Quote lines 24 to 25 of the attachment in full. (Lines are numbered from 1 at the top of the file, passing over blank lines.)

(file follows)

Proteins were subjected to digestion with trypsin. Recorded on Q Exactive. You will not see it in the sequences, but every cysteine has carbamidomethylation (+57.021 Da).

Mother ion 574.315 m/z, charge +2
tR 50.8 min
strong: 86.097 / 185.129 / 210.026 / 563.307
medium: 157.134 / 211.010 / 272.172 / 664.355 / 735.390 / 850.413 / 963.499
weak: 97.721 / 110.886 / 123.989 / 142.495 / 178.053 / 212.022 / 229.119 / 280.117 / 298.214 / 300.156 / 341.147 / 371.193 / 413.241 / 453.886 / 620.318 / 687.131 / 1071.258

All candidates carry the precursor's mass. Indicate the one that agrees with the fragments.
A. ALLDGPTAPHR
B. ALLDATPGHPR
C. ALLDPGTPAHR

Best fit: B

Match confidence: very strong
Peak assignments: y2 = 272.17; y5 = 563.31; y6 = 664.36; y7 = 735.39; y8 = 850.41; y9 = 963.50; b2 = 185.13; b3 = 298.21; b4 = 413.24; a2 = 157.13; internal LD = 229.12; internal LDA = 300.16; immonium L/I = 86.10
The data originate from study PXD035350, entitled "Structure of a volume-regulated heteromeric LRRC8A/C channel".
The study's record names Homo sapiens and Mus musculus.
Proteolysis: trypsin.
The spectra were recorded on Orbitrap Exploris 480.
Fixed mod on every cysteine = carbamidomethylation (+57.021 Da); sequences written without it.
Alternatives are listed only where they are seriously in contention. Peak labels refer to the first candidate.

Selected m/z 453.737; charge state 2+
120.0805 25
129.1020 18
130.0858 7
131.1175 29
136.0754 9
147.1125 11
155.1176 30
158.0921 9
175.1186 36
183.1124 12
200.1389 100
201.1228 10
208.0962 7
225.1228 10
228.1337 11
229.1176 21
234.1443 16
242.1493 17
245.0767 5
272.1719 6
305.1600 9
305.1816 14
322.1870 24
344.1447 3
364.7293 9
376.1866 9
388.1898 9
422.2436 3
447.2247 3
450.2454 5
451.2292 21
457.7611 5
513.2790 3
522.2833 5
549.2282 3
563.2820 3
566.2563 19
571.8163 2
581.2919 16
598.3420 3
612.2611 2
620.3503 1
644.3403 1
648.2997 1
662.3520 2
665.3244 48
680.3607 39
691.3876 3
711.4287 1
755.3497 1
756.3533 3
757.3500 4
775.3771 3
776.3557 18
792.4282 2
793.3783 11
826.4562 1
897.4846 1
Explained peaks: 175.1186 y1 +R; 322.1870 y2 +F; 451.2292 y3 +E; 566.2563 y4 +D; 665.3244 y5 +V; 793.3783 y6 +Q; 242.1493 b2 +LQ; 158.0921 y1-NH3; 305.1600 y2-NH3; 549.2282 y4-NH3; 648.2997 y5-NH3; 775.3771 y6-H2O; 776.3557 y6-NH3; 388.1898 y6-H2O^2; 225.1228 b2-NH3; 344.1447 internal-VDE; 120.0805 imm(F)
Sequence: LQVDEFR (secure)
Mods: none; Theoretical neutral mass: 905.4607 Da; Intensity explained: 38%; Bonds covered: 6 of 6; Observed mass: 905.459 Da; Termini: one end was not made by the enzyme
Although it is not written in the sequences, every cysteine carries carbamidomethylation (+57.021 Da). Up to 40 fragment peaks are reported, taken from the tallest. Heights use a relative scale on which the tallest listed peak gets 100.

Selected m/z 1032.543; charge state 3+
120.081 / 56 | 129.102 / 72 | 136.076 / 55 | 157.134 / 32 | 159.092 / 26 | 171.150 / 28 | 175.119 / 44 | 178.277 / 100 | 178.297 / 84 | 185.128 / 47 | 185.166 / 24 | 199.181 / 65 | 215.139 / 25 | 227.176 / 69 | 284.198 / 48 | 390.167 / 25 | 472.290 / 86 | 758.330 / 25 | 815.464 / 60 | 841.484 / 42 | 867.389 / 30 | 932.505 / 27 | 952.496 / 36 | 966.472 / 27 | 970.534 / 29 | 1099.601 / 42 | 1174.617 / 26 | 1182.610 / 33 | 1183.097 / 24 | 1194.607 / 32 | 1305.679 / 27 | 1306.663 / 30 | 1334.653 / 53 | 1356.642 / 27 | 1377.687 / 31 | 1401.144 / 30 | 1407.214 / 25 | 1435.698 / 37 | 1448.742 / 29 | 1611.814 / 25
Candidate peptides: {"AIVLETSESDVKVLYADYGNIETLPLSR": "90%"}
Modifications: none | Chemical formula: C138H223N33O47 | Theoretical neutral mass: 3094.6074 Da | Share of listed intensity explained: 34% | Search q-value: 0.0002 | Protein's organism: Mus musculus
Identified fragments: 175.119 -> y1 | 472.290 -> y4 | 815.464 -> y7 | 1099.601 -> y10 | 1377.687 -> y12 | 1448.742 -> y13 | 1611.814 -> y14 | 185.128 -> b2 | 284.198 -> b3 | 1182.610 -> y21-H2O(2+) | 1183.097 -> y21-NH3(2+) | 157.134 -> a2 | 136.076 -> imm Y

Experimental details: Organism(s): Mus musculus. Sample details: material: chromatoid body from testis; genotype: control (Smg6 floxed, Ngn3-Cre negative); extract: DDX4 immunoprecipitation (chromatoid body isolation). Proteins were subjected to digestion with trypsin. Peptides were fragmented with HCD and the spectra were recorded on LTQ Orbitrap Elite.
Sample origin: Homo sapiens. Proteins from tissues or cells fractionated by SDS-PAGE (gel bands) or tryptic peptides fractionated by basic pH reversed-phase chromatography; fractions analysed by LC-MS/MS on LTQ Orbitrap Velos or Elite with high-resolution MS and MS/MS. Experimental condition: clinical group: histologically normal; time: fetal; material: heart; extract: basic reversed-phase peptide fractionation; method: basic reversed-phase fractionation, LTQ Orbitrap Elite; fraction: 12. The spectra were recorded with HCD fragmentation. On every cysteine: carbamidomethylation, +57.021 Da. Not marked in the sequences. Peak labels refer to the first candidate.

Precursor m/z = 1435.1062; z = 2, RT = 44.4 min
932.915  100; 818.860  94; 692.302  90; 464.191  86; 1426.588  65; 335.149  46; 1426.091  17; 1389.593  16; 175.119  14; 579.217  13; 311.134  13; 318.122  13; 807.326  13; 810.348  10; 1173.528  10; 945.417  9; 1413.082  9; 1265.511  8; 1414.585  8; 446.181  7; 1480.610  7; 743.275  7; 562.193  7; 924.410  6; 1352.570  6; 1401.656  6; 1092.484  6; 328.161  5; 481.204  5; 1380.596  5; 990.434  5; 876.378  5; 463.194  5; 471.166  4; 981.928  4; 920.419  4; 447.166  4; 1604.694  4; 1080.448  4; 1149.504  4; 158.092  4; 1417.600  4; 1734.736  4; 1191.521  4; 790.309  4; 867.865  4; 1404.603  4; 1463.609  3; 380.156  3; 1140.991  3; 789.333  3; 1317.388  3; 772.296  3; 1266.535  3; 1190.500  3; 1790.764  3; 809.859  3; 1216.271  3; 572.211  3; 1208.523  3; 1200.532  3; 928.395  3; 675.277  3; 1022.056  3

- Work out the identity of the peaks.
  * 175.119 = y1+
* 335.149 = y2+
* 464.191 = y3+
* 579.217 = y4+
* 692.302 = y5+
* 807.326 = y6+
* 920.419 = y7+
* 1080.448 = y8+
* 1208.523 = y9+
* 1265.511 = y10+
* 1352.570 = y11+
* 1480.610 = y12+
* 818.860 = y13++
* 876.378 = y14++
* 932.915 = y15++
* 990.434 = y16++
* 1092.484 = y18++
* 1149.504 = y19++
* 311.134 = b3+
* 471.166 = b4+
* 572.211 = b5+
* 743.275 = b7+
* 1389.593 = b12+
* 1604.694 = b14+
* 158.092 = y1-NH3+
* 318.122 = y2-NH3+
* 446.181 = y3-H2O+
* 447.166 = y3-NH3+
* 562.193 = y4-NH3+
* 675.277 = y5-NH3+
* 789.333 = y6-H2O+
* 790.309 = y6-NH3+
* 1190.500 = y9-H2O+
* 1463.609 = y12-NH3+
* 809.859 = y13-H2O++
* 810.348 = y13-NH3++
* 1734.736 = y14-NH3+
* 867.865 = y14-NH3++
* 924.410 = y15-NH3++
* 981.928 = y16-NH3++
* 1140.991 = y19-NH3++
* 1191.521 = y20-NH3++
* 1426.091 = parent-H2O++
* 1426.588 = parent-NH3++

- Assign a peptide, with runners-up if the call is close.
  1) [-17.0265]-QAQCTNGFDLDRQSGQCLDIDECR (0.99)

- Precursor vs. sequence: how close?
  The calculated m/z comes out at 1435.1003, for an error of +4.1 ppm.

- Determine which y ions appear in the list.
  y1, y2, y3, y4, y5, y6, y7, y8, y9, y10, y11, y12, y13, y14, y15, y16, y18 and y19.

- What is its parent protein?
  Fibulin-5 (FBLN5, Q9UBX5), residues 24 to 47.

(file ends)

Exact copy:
131.1175 29
136.0754 9